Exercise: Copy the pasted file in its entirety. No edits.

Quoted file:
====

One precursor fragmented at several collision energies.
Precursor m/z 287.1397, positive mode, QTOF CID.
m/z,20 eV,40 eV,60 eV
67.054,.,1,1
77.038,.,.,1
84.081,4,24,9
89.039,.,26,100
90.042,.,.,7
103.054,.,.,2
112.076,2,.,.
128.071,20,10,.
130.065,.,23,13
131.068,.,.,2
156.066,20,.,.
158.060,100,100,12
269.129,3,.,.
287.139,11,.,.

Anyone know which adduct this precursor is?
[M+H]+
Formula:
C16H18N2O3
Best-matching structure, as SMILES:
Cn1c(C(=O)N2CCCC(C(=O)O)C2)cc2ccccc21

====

One precursor fragmented at several collision energies.
Precursor m/z 287.1397, positive mode, QTOF CID.
m/z,20 eV,40 eV,60 eV
67.054,.,1,1
77.038,.,.,1
84.081,4,24,9
89.039,.,26,100
90.042,.,.,7
103.054,.,.,2
112.076,2,.,.
128.071,20,10,.
130.065,.,23,13
131.068,.,.,2
156.066,20,.,.
158.060,100,100,12
269.129,3,.,.
287.139,11,.,.

Anyone know which adduct this precursor is?
[M+H]+
Formula:
C16H18N2O3
Best-matching structure, as SMILES:
Cn1c(C(=O)N2CCCC(C(=O)O)C2)cc2ccccc21